In North America, 250 million blood bag labels are used on average every year, and demand is expected to continue to grow significantly. Giving blood is a simple, straightforward process and donating a pint of blood typically takes less than 12 minutes.
Now transporting blood and components to the end user is a much more complex process. Blood processing and transportation require the use of specialized labels that can withstand both the rigorous lifecycle of a blood bag and communicate critical information about its origin and contents.
Robust product performance and extensive adhesive safety testing are key for specialty healthcare applications like blood bag and IV-bag labeling. Primary and secondary labels must withstand extreme temperatures common to blood processing protocols. Labels must be reliable to meet the stringent tracking and identification requirements for each bag stored in blood banks, healthcare facilities, hospitals and laboratories. Blood banks and collection centers require robust labels to reliably track blood from the donor to the final recipient; these labels need to survive multiple processing, testing, and storage steps through challenging environmental conditions.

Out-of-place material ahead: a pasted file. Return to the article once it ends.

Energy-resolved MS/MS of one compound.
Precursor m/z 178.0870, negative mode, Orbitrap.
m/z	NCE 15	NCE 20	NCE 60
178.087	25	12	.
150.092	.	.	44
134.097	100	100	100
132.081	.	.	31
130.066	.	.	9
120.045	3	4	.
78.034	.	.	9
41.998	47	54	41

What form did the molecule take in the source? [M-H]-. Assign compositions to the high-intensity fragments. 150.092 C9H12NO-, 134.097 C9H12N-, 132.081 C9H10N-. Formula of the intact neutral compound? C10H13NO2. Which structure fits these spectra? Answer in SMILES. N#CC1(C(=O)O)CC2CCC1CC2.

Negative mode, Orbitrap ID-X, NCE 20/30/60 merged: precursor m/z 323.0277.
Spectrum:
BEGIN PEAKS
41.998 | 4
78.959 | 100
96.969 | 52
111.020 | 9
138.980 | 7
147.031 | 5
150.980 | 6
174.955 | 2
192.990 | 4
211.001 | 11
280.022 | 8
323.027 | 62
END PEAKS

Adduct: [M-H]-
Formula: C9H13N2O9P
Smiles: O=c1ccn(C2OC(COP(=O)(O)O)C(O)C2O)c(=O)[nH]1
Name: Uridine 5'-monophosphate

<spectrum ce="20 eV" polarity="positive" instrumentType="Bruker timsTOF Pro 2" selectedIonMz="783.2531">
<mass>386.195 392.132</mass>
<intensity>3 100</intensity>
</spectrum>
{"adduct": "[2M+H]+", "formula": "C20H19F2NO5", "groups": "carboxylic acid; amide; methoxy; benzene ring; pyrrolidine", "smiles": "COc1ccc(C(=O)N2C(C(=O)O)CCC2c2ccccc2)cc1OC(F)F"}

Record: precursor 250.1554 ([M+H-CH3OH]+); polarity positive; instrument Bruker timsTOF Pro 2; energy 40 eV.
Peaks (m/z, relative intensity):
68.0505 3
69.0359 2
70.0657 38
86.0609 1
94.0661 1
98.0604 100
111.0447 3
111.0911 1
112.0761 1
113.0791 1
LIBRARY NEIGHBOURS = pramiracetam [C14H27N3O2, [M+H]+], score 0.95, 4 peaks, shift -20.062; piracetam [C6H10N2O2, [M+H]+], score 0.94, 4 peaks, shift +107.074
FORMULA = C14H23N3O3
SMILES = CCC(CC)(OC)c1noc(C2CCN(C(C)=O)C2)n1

The majority of blood bags contain one to two labels, and some may have three and four labels. These labels ensure that these blood products are correctly identified and reach their destination safely and securely. There are two types of labels that must be applied to the blood bag at different stages of the supply chain.
These labels are:
1. Primary Labels: The primary label, or also referred to as the base label, is applied to the blood bag by the manufacturer during production. Primary labels provide identifying information such as the manufacturer’s name and address, reference and batch numbers, and codes for traceability. After label application, the bags are filled with anticoagulant and sterilized with steam heat at high temperatures before they are shipped to hospitals and blood centers.